Who will separate us from the love of Christ? Will tribulation, or distress, or persecution, or famine, or nakedness, or peril, or sword?…
For I am convinced that neither death, nor life, nor angels, nor principalities, nor things present, nor things to come, nor powers, nor height, nor depth, nor any other created thing, will be able to separate us from the love of God, which is in Christ Jesus our Lord.

Romans 8:35, 38-39

If I shut up the heavens so that there is no rain, or if I command the locust to devour the land, or if I send pestilence among My people, and My people who are called by My name humble themselves and pray and seek My face and turn from their wicked ways, then I will hear from heaven, will forgive their sin and will heal their land.

2 Chronicles 7:13-14

For if you return to the LORD, your brothers and your sons will find compassion before those who led them captive and will return to this land. For the LORD your God is gracious and compassionate, and will not turn His face away from you if you return to Him.

2 Chronicles 30:9

2. This is a hypothetical argument that assumes such a thing would never really happen.

To me, that doesn’t match the apparent clear meaning of the text. But that may be because I look for English cues in a Greek writing. I don’t see an “If, for instance….” or “Imagine, if you will…” phrase that would normally introduce a hypothetical point in English. Maybe that is what “In the case….” means?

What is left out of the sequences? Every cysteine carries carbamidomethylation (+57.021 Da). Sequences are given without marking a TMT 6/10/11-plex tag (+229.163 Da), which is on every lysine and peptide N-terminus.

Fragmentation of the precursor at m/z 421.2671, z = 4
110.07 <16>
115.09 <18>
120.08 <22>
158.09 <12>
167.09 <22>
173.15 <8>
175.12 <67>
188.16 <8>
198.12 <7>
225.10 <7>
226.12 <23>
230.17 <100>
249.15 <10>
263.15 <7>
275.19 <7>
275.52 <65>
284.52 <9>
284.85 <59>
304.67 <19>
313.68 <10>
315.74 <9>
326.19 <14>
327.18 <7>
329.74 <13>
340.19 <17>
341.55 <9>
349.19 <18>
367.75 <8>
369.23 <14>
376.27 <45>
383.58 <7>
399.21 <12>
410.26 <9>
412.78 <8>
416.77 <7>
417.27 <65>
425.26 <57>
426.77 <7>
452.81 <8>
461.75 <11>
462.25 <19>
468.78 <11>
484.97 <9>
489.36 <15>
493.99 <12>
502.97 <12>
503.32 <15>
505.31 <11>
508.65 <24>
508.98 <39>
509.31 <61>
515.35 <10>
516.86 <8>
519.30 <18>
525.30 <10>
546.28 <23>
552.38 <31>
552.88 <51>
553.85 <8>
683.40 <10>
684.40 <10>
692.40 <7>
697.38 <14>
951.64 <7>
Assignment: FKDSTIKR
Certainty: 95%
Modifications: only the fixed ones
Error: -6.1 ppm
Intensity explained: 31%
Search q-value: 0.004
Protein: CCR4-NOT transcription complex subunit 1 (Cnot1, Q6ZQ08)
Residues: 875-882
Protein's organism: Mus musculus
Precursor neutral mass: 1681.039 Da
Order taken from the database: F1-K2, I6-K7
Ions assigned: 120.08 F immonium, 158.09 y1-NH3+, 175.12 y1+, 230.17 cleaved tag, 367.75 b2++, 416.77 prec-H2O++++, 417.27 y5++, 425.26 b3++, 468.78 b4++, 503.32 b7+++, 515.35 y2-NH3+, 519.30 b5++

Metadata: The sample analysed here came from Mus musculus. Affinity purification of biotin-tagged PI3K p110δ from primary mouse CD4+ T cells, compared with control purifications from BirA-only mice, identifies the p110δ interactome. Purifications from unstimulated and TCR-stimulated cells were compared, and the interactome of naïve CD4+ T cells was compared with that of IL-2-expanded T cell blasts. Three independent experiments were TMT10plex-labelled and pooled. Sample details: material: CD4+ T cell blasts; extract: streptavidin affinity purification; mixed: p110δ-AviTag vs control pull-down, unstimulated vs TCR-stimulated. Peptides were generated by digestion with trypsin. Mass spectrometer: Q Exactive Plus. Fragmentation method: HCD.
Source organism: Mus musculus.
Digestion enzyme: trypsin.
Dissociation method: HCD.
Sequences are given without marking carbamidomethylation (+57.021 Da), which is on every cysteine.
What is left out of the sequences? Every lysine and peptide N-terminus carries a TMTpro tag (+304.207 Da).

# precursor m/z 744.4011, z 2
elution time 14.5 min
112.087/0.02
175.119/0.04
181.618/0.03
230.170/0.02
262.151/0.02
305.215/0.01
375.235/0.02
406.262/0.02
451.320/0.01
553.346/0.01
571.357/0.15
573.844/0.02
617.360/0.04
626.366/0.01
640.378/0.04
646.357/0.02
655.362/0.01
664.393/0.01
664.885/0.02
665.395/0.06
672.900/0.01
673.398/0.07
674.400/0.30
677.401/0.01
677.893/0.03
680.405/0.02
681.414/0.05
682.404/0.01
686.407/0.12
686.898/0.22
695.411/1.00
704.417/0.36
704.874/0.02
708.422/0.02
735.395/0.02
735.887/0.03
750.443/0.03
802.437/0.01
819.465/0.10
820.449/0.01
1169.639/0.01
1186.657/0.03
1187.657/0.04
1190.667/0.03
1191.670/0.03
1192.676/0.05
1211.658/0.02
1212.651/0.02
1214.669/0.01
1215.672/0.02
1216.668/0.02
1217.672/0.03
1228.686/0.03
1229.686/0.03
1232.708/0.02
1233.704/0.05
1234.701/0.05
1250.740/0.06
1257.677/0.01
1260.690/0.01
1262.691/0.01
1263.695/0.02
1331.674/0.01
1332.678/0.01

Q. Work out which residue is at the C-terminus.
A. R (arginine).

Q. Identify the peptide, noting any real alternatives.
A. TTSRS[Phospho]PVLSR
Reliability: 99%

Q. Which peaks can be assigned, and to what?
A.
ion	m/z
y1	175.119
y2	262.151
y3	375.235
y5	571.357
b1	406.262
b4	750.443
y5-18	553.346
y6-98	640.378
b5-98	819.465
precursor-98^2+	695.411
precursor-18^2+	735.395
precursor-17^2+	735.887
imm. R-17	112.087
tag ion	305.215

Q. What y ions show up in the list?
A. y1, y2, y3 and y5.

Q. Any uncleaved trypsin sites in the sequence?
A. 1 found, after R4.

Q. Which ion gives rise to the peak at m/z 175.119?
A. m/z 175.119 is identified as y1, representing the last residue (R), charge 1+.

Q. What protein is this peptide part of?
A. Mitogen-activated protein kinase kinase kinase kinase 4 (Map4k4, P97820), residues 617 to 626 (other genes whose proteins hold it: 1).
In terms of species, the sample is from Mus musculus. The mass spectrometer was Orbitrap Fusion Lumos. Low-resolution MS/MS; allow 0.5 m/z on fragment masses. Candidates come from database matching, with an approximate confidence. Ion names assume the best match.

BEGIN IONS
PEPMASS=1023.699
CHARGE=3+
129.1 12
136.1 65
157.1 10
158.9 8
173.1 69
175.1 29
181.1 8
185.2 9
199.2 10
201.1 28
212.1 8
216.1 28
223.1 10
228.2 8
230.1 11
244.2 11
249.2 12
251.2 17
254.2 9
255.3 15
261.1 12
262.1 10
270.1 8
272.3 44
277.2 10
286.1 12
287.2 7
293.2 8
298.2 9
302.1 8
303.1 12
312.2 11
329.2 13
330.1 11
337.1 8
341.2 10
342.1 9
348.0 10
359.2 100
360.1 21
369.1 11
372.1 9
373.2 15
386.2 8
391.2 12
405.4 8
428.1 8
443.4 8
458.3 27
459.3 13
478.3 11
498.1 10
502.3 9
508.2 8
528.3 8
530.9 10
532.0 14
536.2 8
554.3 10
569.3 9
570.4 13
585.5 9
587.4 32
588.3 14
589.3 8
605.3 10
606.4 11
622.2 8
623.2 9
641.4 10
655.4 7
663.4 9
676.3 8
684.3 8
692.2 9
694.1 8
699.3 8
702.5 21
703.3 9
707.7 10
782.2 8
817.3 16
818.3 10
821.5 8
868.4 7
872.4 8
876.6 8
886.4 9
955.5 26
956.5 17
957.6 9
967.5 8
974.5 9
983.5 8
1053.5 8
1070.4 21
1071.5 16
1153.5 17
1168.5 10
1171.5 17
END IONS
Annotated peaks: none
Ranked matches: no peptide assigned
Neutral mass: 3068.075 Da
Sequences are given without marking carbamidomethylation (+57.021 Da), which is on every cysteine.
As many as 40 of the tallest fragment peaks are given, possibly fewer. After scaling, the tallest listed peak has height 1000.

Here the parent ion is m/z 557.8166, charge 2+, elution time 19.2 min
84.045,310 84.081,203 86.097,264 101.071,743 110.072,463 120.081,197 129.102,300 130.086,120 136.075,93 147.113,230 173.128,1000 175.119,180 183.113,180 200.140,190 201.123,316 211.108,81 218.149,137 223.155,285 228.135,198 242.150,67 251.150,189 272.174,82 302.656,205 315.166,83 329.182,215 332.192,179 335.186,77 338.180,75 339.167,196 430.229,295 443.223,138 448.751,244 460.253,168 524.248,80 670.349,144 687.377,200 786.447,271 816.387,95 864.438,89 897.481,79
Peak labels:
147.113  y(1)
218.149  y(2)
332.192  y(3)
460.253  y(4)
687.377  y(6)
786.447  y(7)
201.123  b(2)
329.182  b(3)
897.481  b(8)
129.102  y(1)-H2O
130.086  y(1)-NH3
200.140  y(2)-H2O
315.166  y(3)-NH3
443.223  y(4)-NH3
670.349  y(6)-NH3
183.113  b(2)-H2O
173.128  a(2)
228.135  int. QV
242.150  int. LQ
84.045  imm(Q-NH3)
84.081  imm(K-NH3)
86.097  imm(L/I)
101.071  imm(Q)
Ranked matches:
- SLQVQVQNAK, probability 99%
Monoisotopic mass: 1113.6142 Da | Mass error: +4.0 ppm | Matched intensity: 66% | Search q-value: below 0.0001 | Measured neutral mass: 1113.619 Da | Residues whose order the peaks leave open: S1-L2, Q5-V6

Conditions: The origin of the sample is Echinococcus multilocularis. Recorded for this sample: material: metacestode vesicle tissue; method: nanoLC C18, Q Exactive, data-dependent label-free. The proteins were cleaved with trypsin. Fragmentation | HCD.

However, I have also read a good case that it is an argument similar to a hypothetical. That would be a “reductio ad absurdum” argument, taking something to its obviously-ridiculous conclusion in order to show that the premise is false. “Everyone else is doing it? Well, if everyone else is jumping off a cliff, then you should also!”

Here: “You’ve seen what Christ has done — how He fulfilled all the Law and the Prophets, gave His life as the ultimate sacrifice, then rose again in victory over death — and that’s not good enough for you? Then God has failed: You need a new kind of repentance, and His Son needs to die again.” Since the whole argument is that Jesus is the ultimate answer, the thought of a different (i.e. better) repentance and sacrifice is ridiculous.

3. This refers to those who have only gone through the motions, and were never really saved in the first place.

The descriptions — “enlightened”, “tasted the heavenly gift”, “partakers of the Holy Spirit” — seem to apply only to authentic Christians. The thinking in this interpretation is that those on the fringes who participate in the group without letting it apply to them personally would also match that description.

This interpretation has some support from Jesus’ own words. At one point, He said that some would call Him “Lord, Lord” and talk about doing great things in His name, only to be told “I never knew you” (Matthew 7:21-23). His “Parable of the Sower” (Matthew 13:3-8, 18-23; see also Mark 4 and Luke 8), describes where some seed — His words and the knowledge that He is God’s long-promised Redeemer and Messiah — fell on a packed-down path, or into very shallow soil, or in among weeds and thistles, and did not truly become the intended crop. Only the seed that fell onto good, fertile soil became what it was meant to be.